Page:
QUESTION: Is it appropriate for the cremains of a husband and a wife to be mingled in one urn? (Rabbi Jonathan Brown, Youngstown OH)
ANSWER: Reform Jewish practice permits cremation. This matter was discussed at some length a century ago (W. Jacob (ed) American Reform Responsa #100). In a note to that responsum added a decade ago, the committee stated that although we permit cremation we would, after the Holocaust, generally discourage it because of the tragic overtones. Orthodox Jews would, bediavad, generally bury cremains although they would not consider this an obligation (David Hoffmann Melamed Lehoil Yoreh Deah 113; S. Deutsch Or Hamet; etc).
In this instance, however, the husband and wife wish their ashes to be intermingled. This raises a whole series of questions. It is unlikely that the husband and wife will die at the same time. This means that one set of ashes may remain unburied for a considerable period or it would be necessary to disturb the buried ashes later. It is not permitted to disturb a grave once burial has taken place and it would make no difference whether we are dealing with cremains or a buried body. Exhumation is only permitted under very special circumstances, as for example when a cemetery can no longer receive proper care or has been condemned or when certain legal matters must be determined (Ezekiel Katzenellenbogen Keneset Yehezkel Even Haezer 46; I. Fleckeles Shivat Zion #64; S. B. Freehof Current Reform Responsa #37). Solomon B. Freehof also provided some additional reasons.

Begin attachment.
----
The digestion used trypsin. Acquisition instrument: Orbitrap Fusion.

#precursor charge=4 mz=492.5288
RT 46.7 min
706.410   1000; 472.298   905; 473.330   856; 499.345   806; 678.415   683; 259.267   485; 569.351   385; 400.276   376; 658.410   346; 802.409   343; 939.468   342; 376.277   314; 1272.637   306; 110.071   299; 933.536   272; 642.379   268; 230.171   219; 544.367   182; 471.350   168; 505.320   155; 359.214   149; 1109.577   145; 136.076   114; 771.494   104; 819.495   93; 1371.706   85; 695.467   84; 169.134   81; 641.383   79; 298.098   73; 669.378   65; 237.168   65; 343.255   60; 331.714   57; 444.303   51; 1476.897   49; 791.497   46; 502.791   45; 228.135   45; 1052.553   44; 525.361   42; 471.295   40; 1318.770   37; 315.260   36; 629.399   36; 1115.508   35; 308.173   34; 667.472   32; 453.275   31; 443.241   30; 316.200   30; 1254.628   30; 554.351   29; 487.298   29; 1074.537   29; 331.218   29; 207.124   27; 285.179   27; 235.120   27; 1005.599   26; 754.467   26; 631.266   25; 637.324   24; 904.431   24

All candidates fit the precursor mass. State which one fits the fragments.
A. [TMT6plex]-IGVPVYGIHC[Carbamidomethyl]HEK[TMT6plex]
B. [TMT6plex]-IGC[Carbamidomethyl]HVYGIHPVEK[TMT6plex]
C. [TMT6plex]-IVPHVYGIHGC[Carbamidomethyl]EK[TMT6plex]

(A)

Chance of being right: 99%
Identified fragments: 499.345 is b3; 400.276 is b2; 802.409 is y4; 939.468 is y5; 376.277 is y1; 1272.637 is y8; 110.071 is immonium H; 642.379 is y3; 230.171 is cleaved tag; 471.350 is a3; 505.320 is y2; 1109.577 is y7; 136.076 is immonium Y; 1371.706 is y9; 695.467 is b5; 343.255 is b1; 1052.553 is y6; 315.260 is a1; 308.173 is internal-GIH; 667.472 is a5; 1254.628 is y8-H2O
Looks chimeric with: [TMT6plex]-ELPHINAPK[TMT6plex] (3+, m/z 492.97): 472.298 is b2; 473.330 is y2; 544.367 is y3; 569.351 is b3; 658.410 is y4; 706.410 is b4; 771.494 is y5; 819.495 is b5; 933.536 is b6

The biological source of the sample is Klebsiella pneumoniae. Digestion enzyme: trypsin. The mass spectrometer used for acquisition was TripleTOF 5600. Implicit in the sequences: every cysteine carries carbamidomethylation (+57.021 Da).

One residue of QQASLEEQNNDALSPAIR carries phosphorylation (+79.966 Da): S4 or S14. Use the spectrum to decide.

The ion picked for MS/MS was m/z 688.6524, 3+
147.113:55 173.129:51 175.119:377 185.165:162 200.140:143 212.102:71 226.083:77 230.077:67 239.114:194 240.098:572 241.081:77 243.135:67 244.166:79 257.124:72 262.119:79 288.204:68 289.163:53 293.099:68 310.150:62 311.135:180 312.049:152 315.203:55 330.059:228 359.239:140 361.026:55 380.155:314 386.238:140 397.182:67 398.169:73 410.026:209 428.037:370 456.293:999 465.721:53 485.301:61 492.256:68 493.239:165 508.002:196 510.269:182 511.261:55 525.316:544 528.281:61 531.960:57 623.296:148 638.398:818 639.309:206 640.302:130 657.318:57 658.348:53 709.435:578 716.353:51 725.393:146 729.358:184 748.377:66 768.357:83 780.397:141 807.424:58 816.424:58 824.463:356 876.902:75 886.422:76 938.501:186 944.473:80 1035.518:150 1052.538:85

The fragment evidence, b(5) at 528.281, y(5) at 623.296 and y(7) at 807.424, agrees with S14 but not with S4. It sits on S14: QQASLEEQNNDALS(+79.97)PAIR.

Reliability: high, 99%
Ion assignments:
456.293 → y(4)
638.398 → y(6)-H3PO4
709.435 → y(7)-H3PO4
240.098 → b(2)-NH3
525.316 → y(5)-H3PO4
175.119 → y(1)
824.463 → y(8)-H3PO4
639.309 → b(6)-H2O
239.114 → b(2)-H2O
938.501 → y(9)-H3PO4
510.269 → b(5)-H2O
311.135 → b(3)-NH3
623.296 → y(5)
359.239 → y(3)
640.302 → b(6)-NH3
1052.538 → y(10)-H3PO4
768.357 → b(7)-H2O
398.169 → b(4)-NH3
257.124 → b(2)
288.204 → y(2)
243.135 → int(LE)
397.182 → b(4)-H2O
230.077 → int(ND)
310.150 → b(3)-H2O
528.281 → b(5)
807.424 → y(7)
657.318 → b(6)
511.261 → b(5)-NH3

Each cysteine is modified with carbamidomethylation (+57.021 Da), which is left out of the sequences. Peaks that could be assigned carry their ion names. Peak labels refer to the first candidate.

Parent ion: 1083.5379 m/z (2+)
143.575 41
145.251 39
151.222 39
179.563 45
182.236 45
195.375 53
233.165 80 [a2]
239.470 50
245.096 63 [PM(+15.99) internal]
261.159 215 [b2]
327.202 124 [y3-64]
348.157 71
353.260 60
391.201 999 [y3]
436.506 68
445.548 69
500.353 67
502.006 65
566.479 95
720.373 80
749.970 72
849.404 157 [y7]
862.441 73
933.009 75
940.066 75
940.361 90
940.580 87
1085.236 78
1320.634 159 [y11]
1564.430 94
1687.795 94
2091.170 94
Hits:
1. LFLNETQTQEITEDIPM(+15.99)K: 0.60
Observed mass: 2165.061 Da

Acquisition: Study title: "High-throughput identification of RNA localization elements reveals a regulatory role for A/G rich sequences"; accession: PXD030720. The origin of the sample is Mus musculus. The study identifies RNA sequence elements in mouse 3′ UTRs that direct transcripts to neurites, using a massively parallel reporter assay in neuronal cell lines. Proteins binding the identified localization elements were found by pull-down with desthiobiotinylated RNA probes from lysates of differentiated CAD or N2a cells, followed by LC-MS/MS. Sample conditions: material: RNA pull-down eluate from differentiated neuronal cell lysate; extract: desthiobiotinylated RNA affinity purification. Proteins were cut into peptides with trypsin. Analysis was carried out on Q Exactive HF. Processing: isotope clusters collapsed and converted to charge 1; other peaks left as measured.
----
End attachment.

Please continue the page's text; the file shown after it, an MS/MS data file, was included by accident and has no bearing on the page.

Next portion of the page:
It would be acceptable to bury the two urns close to each other as tradition only requires six handbreadth between bodies buried side by side, and three handbreadth if they are buried on top of each other. This became necessary in the crowded cemeteries of Central Europe as in Prague. This solution of burial side by side or with one urn on top of the other would be acceptable if it is in accordance with congregational cemetery policy. The ashes should, however, not be intermingled.